Where to begin my story?

 

Does it begin with my birth? My parents’? Their parents?  In this tapestry that is America, that is humanity, where do the stories that walk among us begin and end?

 

It is May 2020.  Covid-19, a literal worldwide pandemic, has kept us isolating in our homes for the past two months.  In a failure of federal leadership, some American states have begun re-opening despite medical experts’ predictions that this will lead to more deaths.  It is a crisis of unprecedented proportions: a political crisis, a medical crisis, a human crisis that has revealed both the best and the worst of us.

 

In recent years, I have begun to discover the value of my own voice.  I have begun to share some of the wisdom I’ve gleaned from my life experiences.  Today my voice seems very small.  Why begin writing now, when the world as I have known it could be ending?  When I could be one cough away from my own mortality?

 

Perhaps that is the best reason to write.  If a million of us are going to die this year, that could be a million stories untold, a million truths unheard.

 

So here I begin anew.  My story.  My truth.  For what it’s worth to my family, my friends, I will tell what I am as well as I can.  If there is indeed power in vulnerability, then let my voice be heard:

His name was William Sweat.  My father’s grandmother’s grandfather. Born before America, around 1773 in South Carolina.  He was “counted as white” in an 1860 Tennessee census, although ten years before, he and his wife Lucinda were recorded as “mulatto.”  His father Benjamin and grandfather (also William) were named in a “Rogue’s List” of “free negroes and mulattoes that infest that county and annoy its inhabitants”  in October 1773. 

In the late 1700’s, the Sweat family moved from South Carolina to Tennessee.  William served as a private in the War of 1812, finally receiving a pension at age 98. William could neither read nor write. He lived to the age of 100. And William Sweat was “one of the biggest land owners and largest slave holder in Campbell Co., Tennessee.”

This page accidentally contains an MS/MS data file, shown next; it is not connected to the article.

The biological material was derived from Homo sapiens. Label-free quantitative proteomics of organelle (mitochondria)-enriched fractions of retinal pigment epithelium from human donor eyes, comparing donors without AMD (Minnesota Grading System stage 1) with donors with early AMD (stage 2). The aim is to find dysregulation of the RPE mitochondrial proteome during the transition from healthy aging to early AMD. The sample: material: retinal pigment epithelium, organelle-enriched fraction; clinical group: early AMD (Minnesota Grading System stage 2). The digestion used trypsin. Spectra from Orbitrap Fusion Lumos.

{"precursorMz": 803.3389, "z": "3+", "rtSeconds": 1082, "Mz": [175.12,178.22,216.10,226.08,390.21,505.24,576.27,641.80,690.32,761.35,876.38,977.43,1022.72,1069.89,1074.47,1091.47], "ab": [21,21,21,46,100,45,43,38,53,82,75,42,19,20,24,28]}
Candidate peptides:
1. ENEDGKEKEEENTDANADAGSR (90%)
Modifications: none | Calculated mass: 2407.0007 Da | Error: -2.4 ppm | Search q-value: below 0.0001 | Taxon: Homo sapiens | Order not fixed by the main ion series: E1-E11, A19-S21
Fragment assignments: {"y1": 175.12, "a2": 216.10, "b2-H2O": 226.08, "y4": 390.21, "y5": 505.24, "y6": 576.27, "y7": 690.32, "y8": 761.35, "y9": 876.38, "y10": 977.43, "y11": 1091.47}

A person of color who owned slaves?  I’ve since learned it wasn’t all that unusual, but my first foray into ancestry.com confirmed what I’ve always known: my family is complicated. 

Apparently the racism embedded in our family history comes not just from our Scotch-Irish roots but from our native American ancestors who sought to differentiate themselves from the even more oppressed status of “Negro” in the Jim Crow south. My cousin has traced our American roots into the mid-1600’s (and before, evidently).  Our (many-great’s) grandmother was Margaret Cornish, thought to be one of the “twenty and odd” Angolans stolen by privateers from a Portuguese slave ship in 1619. A year before the Mayflower, one of the first Africans brought to (not yet) America, stolen by pirates, sold as an indentured servant at age nine. Our (many-great’s) grandfather was Robert Sweat.  I haven’t yet been able to confirm if Robert was an English immigrant to Jamestown or a Native American –the Sweat surname is listed on several tribal registers from that area — but he was a church member. In 1640, when Robert Sweat “hath begotten with Child a negro woman servant (Margaret) belonging unto Lieutenant Sheppard”, Robert was ordered to perform “public penance in the divine service at James City Church”.  Margaret was sentenced to be “whipt at the whipping post.”  The pregnant black lady was whipped —  white supremacy and patriarchy — traditional American values?!  If trauma is truly inherited in our genes, I’ve got at least 400 years worth to work through.